The list contains every drug that people complained about at the FDA hearing, including Paxil, Zoloft, Celexa, Wellbutron, Zyban, Remeron, Serzone, Effexor, Buspar, Risperdal, Zyprexa, Seroqual, Geodone, Depakote, Adderall, and Prozac.


Antidepressants: "Four people dead is four too many"

Don Schell was taking a Prozac-type antidepressant when he killed his wife, daughter and granddaughter, then turned the gun on himself. His son-in-law sued the drugs company - and won £5m. Sarah Boseley meets him.


Teenager with four kidneys wants to become organ donor

A teenage girl who recently discovered she has four kidneys is hoping to be able to donate two of them to patients desperately in need of a transplant.

Laura Moon, 18, from Whinmoor, Leeds, is one of a tiny number of people to have four of the organs growing naturally. She only became aware of her unusual anatomy six months ago after undergoing an ultrasound scan to investigate stomach pains following a car crash.


UK: Scandal of patients left for hours outside A&E

Hospitals were last night accused of keeping thousands of seriously ill patients in ambulance 'holding patterns' outside accident and emergency units to meet a government pledge that all patients are treated within four hours of admission.

Those affected by 'patient stacking' include people with broken limbs or those suffering fits or breathing problems. An Observer investigation has also found that some wait for up to five hours in ambulances because A&E units have refused to admit them until they can guarantee to treat them within the time limit. Apart from the danger posed to patients, the detaining of ambulances means vehicles and trained crew are not available to answer new 999 calls because they are being kept on hospital sites.


Vaccine Mismatches Drive Influenza Virulence

The vaccine match failures in this season's trivalent vaccine are creating health concerns. Last Friday the CDC held a media conference in advance of the weekly CDC influenza report. Influenza activity nationwide had taken a sudden jump, which was linked to poor vaccine matches with circulating influenza strains. Moreover there had been reports out of Europe on increased Tamiflu resistant which has "startled" influenza "experts."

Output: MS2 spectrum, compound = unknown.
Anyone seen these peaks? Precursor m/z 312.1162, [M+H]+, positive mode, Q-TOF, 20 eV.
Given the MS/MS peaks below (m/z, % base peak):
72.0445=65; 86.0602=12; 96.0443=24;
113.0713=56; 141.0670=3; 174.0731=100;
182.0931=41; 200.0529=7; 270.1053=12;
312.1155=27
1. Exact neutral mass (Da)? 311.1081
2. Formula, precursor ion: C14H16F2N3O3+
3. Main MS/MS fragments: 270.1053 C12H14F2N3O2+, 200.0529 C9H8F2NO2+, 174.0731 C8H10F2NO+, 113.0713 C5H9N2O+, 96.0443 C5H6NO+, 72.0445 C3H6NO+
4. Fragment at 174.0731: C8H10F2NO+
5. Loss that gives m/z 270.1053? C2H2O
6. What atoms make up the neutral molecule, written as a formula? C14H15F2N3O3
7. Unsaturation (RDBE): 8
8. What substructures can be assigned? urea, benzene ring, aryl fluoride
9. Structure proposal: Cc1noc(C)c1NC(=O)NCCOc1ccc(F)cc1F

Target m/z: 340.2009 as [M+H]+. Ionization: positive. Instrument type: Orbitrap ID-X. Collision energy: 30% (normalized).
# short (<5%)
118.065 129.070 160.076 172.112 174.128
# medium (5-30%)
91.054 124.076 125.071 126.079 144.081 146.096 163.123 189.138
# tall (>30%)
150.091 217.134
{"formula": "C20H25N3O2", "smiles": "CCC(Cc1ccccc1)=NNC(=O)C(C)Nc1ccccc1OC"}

New Jersey Bill to encourage organ gifts advances

New Jersey would become the first state to require anyone getting or renewing a driver's license to choose whether to register as an organ donor, under a bill a Senate committee approved yesterday.

The measure, called the New Jersey Hero Act, also would make the state the first to require high schools' health classes to teach the importance of organ donation.


Researcher: FDA Was Too Slow On Trasylol


A renowned researcher calculates that 22,000 patients could have been saved if the Food and Drug Administration removed the heart surgery drug Trasylol two years ago, when his study revealed widespread death associated with it.

The researcher, Dr. Dennis Mangano, also tells 60 Minutes correspondent Scott Pelley that Bayer, the drug's maker, failed to tell the FDA about negative results of their own Trasylol study and that the company's failure placed the drug's success before patient well-being.

Mangano's interview will be broadcast this Sunday, Feb. 17, at 7 p.m. ET/PT.